Thursday, January 30, 2014

Breaking Through Denial

Denial.  I know how to do it, but I didn't really think about what the word means.  The Free Dictionary defines denial as: 
A refusal to grant the truth of a statement or allegation; a contradiction.

Refusing the truth.  Contradicting the truth.  I might add--opposing the truth.  Truth is present and denial either ignores it (passive) or contradicts it (active).  Either way, the truth is not acknowledged.  I do, however, find that passively dealing with truth is much easier than actively dealing with it!  What do I do when I learn something new?  How do I process it and proceed with it?  New truth demands some sort of response--even ignoring truth is a response.

Ignoring the truth has pretty much been my pattern, when it comes to my weight, for most of my life.  My weight has been a monkey on my back since I was about 14 years old.  I have hated it, at times, and I have battled it, at other times, but I have always been aware of it.  I have laughed at my inability to do even a single pull-up.  I have embraced the "you only live once" mantra to excuse excess.  I have cried when I stepped on the scale--and then made the same poor choices all day long.  I have excused excessive eating with everything from "it's the holidays", and "she made this especially for me", to "I had a terrible day--I deserve this". 

The truth is that I don't deserve it.  I deserve better than lousy excuses.  I deserve more than failed attempts.  I deserve to live out the last half of my life with enthusiasm of mind and body and obedience to the voice of God.  

For the last 18 months, as I struggled with some health issues, I became aware of some changes I did not like.  My weight was creeping up (again!) and so was my blood pressure.  I have never had even slightly elevated blood pressure before, so I knew it was time to face these issues head-on.  I'm a nurse and I talk to people about this problem almost every day--I know the truth about how this happens and I speak this truth to my patients.  How could I ignore it in my own life?  

My truth is that my increasing caffeine intake and my increasing weight were creating my increasing blood pressure.  Bottom line; plain and simple; cause and effect--the truth.  If increasing was the problem, then decreasing had to be the answer.  The third day that I took my blood pressure and it was in the high 80s, I made the first change.  I dropped my caffeine intake to one cup of coffee per day and only rarely (2-3 times per week) allowed another beverage with caffeine in it.  The effect was immediate, but the cure was annoying!  I love coffee and it has been hard to remember to order decaf the rest of the day--but it has worked.

Making that small change woke me up.  I began asking myself just how many other changes might be needed and what kind of improvements I might see with just a few "tweaks" here and there.  But, none of these tweaks worked.  I could make a change here and there, but I would soon find another excuse to break my promise to myself.  

Compromise--that's what a broken promise is and that's what I came face to face with at the end of 2013.  I was on the verge of compromising on the restrictions I had placed on myself with my caffeine intake and I was just watching the numbers on the scale go up and up!  My frustration was driving me to eat more and the vicious cycle of "promise--compromise--defeat" was wearing at my soul.  In the midst of this season of discouragement, I read this:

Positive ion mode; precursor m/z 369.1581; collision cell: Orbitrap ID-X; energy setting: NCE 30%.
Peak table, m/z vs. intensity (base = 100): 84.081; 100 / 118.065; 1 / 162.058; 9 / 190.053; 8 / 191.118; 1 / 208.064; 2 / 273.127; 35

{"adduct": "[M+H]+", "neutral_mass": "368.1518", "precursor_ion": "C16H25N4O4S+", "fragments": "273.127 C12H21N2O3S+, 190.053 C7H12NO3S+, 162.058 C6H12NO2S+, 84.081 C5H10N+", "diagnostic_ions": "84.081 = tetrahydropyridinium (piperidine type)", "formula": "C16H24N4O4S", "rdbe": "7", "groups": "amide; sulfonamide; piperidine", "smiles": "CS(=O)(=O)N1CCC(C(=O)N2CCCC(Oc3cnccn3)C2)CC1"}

"God made us capable of craving so we'd have an unquenchable desire for more of Him, and Him alone.  Nothing changes until we make the choice to redirect our misguided craving to the ony one capable of satisfying them."  --Lysa TerKeurst, Made to Crave pg. 16
Craving wasn't the problem.  Craving was the answer.  My cravings were designed by God to draw me closer to Him.  The problem was that I was trying to fill a God-sized hole in my soul with pizza and cinnamon rolls and coffee and pie.  There was nothing necessarily wrong with what I was eating--the problem was with how I was using these things to medicate the discouragement, anxiety, and stress in my life.   There was no moderation in my life, because I was using food as a drug. 

And then God pointed me to a bit of scripture that gave me direction.  Deuteronomy 2:3 says, "You have circled this mountain long enough.  Now turn north."  I realize this is specifically talking about the journey of the Israelites through the desert before they were allowed to enter the Promised Land, but it is also speaking to me.  Why were they wandering when the destination was known to them?  They were wandering because of disobedience--they had defied the leadership of God, and the testimony of Caleb and Joshua, and now they were circling the same mountains again and again--going nowhere. 

It was like a gong sounded in my head.  "That's what I'm doing.  I'm circling the mountain of my disobedience again and again."  I knew it was time to head north.  It was time to make a choice and to follow that choice with determination through the power of God.  If God made me to crave Him then I knew He would supply the power to change my cravings.  I could no longer deny what I knew to be true and I could no longer compromise. 

Breaking the grip of sugar was going to be my greatest challenge.  It meant no dessert, no sweet hot beverages, no chocolate.  How would I ever do this?  The answer was in the text from Deuteronomy, which I have repeated to myself over and over again--
I have circled this mountain long enough.  It's time to turn north.
I have made that turn and found that all the strength I needed was right there waiting for me. When I was denying the truth, I was also denying all the power of God that was available to me.  I have turned north and I am heading in the direction God is leading me.  No more circling the mountain of denial for me.